July 11-13 "Living Liberty - Bedford Life in the 1860s" in downtown Bedford (or "Liberty" as it was known during the War). A period wedding and reception will be held Friday night. Saturday's events include a military parade, spy capture, period music and a ladies tea and fashion show with special guest Robert E. Lee. A period church service will be among the Sunday events. Military encampments and book signings will be held each day with lantern tours each night. For more information call 540-586-2148 or log on to
July 12 "Battle of the Crater" at 11 am, 1 pm and 3 pm in Petersburg. Experience the horrors of one of the bloodiest events of the Civil War through the eyes of "witnesses". Reenactors of Confederate soldiers and the 48th Pennsylvania, U.S. Colored Troops will discuss their roles in the June 1864 battle. For details on this free event call 804-733-2396 or 804-732-3531.
July 12-13 July Living History at Malvern Hill Battlefield, 10 am to 5 pm Saturday and 10 am to 4 pm Sunday. Walking tours and demonstrations of Confederate infantry and Union artillery highlight the events commemorating the final conflict of the Seven Days battles. Contact the Richmond National Battlefield Park for more information, 226-1981.
July 12-13 Pamplin Park will bring to life the traditions of a 19th century county fair. This family event will feature food, games, a midway, a medicine show, period baseball games and children's activities. For more information call the park toll- free at 1-877-PAMPLIN.
July 19 "Caring for the Wounded" at 11 am, 1 pm and 3 pm in Old Town Petersburg. This program will explore the ways in which men and women, black and white, aided the thousands of sick and wounded soldiers in and around Petersburg. For details on this free event call 804-733-2396 or 804-732-3531.
July 20 "Mourning is Woman's Work", 3 pm at Blandford Church in Petersburg. This program will take a look at the unique rules and customs of expressing grief in the Civil War era. For more information on this free event call 804-733-2396 or 804- 732-3531.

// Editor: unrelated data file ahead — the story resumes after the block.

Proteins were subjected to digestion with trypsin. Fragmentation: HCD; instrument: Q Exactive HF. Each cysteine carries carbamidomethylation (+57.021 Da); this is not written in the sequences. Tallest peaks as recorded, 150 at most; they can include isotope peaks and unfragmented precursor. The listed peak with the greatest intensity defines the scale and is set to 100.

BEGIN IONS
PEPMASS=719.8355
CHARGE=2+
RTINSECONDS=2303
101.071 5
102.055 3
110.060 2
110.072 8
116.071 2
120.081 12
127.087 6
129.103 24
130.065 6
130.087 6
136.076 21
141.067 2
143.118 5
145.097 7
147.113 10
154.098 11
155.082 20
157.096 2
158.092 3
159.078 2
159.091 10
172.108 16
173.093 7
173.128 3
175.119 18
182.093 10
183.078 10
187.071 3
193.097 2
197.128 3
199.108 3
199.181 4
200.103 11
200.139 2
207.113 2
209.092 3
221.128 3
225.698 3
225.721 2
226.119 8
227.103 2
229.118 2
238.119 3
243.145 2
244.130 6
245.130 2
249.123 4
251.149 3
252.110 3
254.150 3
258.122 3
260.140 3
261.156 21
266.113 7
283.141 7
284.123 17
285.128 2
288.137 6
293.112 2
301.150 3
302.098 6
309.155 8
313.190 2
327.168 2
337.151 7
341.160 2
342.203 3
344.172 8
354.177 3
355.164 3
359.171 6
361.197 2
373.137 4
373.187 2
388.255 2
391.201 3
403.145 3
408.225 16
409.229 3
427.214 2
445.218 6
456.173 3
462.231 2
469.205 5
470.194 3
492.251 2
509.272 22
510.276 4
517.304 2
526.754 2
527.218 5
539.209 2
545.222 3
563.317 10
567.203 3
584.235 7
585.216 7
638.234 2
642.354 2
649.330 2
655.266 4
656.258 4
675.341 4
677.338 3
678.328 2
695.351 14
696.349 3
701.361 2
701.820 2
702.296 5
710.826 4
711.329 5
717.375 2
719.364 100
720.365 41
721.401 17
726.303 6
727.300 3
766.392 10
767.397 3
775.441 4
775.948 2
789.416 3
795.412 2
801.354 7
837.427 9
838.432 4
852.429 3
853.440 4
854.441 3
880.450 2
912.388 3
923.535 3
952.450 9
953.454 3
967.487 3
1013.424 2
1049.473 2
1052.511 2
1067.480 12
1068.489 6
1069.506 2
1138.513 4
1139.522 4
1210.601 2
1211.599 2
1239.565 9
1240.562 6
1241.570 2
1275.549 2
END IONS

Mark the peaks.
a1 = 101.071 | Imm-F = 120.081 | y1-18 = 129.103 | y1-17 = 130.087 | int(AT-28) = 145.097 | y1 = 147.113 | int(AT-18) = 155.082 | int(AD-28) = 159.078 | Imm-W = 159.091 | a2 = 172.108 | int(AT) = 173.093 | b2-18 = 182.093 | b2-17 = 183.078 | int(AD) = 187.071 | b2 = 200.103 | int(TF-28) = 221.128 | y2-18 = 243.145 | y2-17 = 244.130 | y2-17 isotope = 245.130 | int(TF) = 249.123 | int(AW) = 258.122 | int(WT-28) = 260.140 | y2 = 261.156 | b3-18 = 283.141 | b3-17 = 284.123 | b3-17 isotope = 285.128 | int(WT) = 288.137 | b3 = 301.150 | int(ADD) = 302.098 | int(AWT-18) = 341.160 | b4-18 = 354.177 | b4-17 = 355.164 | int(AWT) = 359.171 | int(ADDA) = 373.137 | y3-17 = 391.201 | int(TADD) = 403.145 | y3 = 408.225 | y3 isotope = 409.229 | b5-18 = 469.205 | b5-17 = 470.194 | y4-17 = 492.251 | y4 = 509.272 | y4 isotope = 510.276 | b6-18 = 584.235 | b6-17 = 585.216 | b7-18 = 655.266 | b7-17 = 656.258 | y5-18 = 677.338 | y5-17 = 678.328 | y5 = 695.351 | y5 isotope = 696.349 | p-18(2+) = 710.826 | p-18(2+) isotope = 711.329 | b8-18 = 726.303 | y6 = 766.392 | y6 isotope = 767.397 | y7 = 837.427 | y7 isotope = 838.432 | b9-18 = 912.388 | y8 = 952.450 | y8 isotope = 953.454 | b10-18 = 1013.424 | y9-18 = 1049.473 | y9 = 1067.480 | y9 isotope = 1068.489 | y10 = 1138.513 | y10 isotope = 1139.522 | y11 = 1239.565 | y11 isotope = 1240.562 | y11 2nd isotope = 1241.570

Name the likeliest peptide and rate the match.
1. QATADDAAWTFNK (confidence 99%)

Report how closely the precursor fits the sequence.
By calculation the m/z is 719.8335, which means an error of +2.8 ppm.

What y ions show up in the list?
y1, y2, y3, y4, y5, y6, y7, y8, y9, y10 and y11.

July 28-31 The Museum of the Confederacy will conduct a Civil War Explorers Camp for rising 5th, 6th and 7th graders. Children will travel with museum educators to monuments, battlefields and other historical sites. The camp will include hands-on activities and crafts. Registration is required. For an application call 649-1861 ext. 22.
A group of preservationists is attempting to raise $1,000,000 to restore the boyhood home of Confederate General Jubal Early in the Red Valley section of Franklin County, south of Roanoke. The homeplace and eight acres of land have already been donated to the Jubal A. Early Preservation Trust. The group is seeking funds to preserve and interpret the tobacco plantation where the future general spent his formative years. A foundation has agreed to match donations up to $250,000 toward the goal. Contributions are tax deductible and may be mailed to: Jubal A. Early Preservation Trust, Inc. P.O. Box 638 Rocky Mount, VA 24151 More information may be found at the group's website,

Newsletter Deadlines To facilitate the printing and timely distribution of the monthly newsletter, information for it should be submitted to the editors no later than the following dates: August newsletter, July 25 September newsletter, August 22 October newsletter, September 26 November newsletter, October 24 December newsletter, November 21 Information may be emailed to
RCWRT Monthly Speakers for 2003
Richmond Civil War Round Table Newsletter Rob Monroe, Editor 2416 Edenbrook Dr. Richmond, VA 23228-3040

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©R.C.W.R.T. 2003